You may not realize it, but you are one of the most important stakeholders in this University, its mechanisms and, most crucially, its future. Without its students, this University is nothing more than a cluster of empty buildings with blank blackboards and vacant seats. This is why we, along with other University community members, have as much right to a voice in the function of our school as the administration does.

The current means for expressing students’ questions and concerns, such as the Students’ Association (SA) Senate, are sufficient when discussing issues such as amending the Gold Line schedule or the status of Greek life on campus —­­ both of which are absolutely legitimate, don’t get me wrong. However, where can students turn when questioning the framework of our University’s endowment?

Our University currently has a $1.7 billion endowment, which, under the management of the Board of Trustees’ Investment Committee and University investment office, is  entrusted to a multitude of private investment firms who then subsequently ship our money to an unknown number of private companies and corporations with the full expectation that our investment will result in a bigger endowment.
Although the investment process is complex, what’s easy to understand is that the University’s most important stakeholders — the students — have no say in where money should and/or shouldn’t be invested. Currently, UR is invested in multiple weapons manufacturers and war profiteers (Raytheon, General Dynamics, etc), environmentally irresponsible and destructive oil companies (Chevron, Exxon Mobil, etc.) and many other companies formally deemed socially irresponsible by the United Nations and Amnesty International (Monsanto, JP Morgan Chase, etc.).

While clearly the investment office and administration believe the financial benefits from these investments outweigh the tremendous social, political and environmental costs, what do the students think?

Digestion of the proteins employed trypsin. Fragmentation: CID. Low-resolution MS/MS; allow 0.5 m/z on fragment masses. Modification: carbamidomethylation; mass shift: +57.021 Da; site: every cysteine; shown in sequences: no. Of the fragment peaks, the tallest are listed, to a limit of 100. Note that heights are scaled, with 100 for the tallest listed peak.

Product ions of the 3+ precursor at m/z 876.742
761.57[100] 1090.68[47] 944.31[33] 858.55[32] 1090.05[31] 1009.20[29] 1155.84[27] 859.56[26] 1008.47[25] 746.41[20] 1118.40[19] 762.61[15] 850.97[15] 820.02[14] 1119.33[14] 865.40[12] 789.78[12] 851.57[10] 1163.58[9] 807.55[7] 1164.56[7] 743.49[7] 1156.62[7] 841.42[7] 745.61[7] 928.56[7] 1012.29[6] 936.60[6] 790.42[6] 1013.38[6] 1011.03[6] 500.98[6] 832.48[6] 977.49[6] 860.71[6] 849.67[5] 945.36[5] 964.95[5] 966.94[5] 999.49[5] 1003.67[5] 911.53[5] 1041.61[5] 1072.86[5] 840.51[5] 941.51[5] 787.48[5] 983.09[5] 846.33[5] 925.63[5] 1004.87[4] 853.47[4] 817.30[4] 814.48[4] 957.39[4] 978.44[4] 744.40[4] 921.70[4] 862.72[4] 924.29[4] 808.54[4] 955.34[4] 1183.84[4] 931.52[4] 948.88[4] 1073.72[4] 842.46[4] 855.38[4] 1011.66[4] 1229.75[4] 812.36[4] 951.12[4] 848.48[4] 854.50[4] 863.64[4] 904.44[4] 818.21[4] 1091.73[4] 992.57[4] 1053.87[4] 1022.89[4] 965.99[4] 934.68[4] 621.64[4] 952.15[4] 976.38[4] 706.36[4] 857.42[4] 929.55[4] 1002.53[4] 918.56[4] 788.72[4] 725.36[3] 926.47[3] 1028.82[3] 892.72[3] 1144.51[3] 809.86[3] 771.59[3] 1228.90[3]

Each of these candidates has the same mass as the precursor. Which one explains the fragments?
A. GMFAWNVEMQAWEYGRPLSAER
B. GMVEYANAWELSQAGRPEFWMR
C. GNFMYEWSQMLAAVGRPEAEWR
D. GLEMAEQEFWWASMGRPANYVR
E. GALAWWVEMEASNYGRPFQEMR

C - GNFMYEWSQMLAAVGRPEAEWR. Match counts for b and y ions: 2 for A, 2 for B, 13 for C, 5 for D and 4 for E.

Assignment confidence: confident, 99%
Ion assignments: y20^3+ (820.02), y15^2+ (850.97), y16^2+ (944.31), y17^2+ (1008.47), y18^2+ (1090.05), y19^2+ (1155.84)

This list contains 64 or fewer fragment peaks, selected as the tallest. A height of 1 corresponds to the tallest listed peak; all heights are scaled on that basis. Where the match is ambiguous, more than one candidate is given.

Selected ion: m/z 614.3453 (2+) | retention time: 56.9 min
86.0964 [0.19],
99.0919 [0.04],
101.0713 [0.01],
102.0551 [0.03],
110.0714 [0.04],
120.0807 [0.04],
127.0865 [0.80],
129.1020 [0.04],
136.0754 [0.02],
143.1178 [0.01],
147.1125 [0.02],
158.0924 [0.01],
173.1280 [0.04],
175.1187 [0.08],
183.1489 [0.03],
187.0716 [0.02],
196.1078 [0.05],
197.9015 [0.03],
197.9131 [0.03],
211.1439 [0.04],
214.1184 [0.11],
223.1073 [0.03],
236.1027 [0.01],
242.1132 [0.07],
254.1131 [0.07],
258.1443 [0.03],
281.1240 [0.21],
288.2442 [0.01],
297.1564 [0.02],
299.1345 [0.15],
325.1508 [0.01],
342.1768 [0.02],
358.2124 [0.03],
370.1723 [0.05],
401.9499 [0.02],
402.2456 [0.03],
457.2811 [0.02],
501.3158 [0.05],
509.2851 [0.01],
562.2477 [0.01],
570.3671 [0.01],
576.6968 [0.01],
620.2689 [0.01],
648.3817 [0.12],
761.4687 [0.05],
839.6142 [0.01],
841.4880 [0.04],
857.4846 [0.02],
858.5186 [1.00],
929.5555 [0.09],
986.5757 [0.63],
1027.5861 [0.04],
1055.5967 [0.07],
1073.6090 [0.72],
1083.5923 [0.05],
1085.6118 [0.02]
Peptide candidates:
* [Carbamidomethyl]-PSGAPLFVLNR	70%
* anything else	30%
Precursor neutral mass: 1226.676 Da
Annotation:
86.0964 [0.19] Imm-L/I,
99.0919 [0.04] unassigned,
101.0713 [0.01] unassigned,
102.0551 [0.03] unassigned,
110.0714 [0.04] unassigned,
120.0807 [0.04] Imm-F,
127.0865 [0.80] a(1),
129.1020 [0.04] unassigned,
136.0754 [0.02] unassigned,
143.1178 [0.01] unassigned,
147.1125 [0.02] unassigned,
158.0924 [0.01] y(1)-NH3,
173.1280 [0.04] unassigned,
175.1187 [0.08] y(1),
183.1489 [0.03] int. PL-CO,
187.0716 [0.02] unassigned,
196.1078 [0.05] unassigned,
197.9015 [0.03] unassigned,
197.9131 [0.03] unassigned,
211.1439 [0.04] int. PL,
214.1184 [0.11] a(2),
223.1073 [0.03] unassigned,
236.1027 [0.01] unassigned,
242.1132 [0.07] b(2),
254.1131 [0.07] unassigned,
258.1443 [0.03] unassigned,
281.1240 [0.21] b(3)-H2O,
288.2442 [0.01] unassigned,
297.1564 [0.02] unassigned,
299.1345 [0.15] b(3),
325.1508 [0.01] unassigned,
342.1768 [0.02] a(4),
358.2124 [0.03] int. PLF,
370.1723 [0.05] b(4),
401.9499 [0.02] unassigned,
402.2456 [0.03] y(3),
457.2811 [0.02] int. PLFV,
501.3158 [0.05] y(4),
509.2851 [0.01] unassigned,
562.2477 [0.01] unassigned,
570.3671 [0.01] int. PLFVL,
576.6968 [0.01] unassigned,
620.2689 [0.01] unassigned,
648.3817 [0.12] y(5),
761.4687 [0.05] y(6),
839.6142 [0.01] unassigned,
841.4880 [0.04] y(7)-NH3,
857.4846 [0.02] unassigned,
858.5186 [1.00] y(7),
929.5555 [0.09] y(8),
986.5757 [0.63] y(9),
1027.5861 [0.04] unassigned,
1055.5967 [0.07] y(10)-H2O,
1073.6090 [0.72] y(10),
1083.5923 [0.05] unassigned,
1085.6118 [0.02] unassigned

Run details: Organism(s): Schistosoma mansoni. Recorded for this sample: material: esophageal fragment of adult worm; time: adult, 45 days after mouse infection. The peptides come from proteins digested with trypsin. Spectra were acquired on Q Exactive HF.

Our investments carry much bigger implications than simple financial gains. We must acquire a voice in determining where our money goes.

We demand, if nothing else, the a means for voicing our thoughts, opinions and indignation.

The only way that we can truly have a voice in UR’s investments is  if we establish a peaceful and socially responsible investment committee (PSRI) at UR. Just look to Stanford University and New York University to see how a committee of students, faculty and staff with genuine influence and sometimes even veto power can affect the global scale implications of large institutional investments.

Bruckenthal is a member of the class of 2013.

When it starts to smell like home

Yet, in random moments, when a smell catches me off guard with the memories it brings, I like to believe the things I feel then are things people feel when they are home.

The village on the other side of the Pacific

It is a dream to let the love rooted in my heart, from the people I cherish and the land I belong to, grow prosperously. 

A glimpse into the minds of FREE.99

Through heavier sounds and aesthetics, FREE.99 find broader meaning to their incredibly resonant tagline of “two gay girls making music for sad people.”